Bookbinding and the Conservation of Books
A Dictionary of Descriptive Terminology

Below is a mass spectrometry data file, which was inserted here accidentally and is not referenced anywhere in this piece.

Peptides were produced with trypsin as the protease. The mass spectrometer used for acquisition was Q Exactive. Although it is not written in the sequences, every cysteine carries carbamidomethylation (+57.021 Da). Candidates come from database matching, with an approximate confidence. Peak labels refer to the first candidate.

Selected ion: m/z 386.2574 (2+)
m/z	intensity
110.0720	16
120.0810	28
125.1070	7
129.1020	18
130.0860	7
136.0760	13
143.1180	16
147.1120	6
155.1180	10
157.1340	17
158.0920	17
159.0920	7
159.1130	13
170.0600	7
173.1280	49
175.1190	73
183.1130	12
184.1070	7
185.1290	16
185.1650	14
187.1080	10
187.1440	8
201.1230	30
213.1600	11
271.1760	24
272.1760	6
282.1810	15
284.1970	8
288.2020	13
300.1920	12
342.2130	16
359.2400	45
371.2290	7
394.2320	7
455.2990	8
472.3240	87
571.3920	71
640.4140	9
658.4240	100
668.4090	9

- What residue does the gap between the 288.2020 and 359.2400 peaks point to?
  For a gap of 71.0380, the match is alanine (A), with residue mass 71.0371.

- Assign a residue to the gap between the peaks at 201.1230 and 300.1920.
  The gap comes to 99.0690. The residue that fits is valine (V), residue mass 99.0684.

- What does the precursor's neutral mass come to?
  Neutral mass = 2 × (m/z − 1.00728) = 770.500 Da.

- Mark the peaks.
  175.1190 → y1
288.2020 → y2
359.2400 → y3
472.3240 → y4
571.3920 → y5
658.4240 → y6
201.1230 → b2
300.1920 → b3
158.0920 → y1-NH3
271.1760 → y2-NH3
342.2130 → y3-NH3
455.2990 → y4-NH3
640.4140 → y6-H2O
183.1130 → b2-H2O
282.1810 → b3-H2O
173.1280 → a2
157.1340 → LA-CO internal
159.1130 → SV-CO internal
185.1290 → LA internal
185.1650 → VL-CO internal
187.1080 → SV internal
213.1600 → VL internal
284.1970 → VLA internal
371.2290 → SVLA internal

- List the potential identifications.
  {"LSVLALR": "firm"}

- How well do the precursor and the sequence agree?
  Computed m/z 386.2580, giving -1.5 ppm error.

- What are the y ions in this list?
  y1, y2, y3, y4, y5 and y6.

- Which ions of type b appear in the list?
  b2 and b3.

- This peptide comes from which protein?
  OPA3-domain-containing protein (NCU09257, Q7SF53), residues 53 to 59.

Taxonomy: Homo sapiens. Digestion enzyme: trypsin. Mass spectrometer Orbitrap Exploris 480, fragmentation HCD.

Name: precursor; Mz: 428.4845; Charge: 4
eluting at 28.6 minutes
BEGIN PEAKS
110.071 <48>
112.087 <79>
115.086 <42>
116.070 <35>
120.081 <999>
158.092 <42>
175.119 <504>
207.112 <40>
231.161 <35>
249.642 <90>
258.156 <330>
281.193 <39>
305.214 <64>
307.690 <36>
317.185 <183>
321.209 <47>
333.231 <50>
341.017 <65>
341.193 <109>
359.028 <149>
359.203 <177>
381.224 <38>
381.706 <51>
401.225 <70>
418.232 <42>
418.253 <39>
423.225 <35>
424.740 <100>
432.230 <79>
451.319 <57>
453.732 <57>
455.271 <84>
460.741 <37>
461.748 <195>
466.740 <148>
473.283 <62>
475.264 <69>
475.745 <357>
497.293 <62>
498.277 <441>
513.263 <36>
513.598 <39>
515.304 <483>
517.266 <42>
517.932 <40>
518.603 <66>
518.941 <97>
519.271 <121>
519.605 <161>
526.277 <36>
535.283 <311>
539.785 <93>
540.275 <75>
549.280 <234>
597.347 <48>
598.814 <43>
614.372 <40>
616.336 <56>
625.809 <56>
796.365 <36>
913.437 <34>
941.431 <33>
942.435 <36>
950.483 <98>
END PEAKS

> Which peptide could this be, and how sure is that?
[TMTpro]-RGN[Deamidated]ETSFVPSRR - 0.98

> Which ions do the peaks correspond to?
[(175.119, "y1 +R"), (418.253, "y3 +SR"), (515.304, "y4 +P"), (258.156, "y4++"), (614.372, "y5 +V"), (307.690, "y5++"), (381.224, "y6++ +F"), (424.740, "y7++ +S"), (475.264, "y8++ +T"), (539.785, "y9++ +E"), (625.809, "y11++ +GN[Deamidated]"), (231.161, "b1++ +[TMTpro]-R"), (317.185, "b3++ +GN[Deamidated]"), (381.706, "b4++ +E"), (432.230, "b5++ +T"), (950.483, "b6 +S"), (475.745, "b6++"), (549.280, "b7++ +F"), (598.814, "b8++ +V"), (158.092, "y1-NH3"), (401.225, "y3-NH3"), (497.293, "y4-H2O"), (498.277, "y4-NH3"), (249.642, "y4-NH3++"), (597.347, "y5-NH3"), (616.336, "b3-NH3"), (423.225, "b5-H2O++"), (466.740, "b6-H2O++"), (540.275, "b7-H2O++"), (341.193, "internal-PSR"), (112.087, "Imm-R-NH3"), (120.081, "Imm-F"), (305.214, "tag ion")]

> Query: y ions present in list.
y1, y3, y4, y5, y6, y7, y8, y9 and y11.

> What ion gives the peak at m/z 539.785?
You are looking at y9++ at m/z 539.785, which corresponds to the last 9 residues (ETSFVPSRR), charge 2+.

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A soft, fibrous, usually white organic substance that clothes the seeds of various plants, especially of the genus Gossypium. The cotton fiber resembles a flat, twisted tube. having a thin wall and a wide central canal. known as the lumen. Because of this wide lumen, the cylindrical fiber collapses upon drying to the form of a flat, twisted tube, somewhat in the shape of a corkscrew. The fiber length may be as much as 30 mm. and the width between approximately 0.01 and 0.03 mm., giving a ratio of length to width of more than 1,000 to 1. Cotton consists of more than 90% cellulose, exclusive of COTTON LINTERS . Since it is almost pure cellulose, cotton fibers are readily affected by acids and moderately strong oxidizing agents. Alkali compounds in moderate amounts and at normal temperatures, however, have little effect on them. Cotton is used extensively in the manufacture of sewing thread, spine lining cloth, book cloth (including buckram), as well as higher grade papers and other products used in archival work. (143 , 198 )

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